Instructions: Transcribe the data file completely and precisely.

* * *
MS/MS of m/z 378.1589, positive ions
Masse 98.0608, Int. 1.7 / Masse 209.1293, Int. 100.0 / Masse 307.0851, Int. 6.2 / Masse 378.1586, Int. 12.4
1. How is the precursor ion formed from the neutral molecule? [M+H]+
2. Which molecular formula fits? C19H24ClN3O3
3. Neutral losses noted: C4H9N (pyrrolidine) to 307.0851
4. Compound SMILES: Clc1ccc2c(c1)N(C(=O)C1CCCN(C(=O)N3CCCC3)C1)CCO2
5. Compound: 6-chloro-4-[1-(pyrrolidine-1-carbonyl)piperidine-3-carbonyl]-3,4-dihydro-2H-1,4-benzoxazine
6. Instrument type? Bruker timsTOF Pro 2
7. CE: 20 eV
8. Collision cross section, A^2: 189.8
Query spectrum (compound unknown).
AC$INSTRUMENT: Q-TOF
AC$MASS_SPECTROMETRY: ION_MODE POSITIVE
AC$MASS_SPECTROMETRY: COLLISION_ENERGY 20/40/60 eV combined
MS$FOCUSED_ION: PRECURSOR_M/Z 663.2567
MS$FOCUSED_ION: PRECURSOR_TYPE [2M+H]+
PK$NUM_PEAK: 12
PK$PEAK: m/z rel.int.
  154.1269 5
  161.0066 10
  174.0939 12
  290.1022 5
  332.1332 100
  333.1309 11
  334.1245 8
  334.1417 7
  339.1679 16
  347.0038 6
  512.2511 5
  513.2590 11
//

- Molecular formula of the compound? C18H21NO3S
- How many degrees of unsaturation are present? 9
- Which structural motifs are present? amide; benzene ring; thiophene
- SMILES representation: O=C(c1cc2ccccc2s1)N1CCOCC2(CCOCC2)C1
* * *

MS/MS of m/z 378.1589, positive ions
Masse 98.0608, Int. 1.7 / Masse 209.1293, Int. 100.0 / Masse 307.0851, Int. 6.2 / Masse 378.1586, Int. 12.4
1. How is the precursor ion formed from the neutral molecule? [M+H]+
2. Which molecular formula fits? C19H24ClN3O3
3. Neutral losses noted: C4H9N (pyrrolidine) to 307.0851
4. Compound SMILES: Clc1ccc2c(c1)N(C(=O)C1CCCN(C(=O)N3CCCC3)C1)CCO2
5. Compound: 6-chloro-4-[1-(pyrrolidine-1-carbonyl)piperidine-3-carbonyl]-3,4-dihydro-2H-1,4-benzoxazine
6. Instrument type? Bruker timsTOF Pro 2
7. CE: 20 eV
8. Collision cross section, A^2: 189.8
Query spectrum (compound unknown).
AC$INSTRUMENT: Q-TOF
AC$MASS_SPECTROMETRY: ION_MODE POSITIVE
AC$MASS_SPECTROMETRY: COLLISION_ENERGY 20/40/60 eV combined
MS$FOCUSED_ION: PRECURSOR_M/Z 663.2567
MS$FOCUSED_ION: PRECURSOR_TYPE [2M+H]+
PK$NUM_PEAK: 12
PK$PEAK: m/z rel.int.
  154.1269 5
  161.0066 10
  174.0939 12
  290.1022 5
  332.1332 100
  333.1309 11
  334.1245 8
  334.1417 7
  339.1679 16
  347.0038 6
  512.2511 5
  513.2590 11
//

- Molecular formula of the compound? C18H21NO3S
- How many degrees of unsaturation are present? 9
- Which structural motifs are present? amide; benzene ring; thiophene
- SMILES representation: O=C(c1cc2ccccc2s1)N1CCOCC2(CCOCC2)C1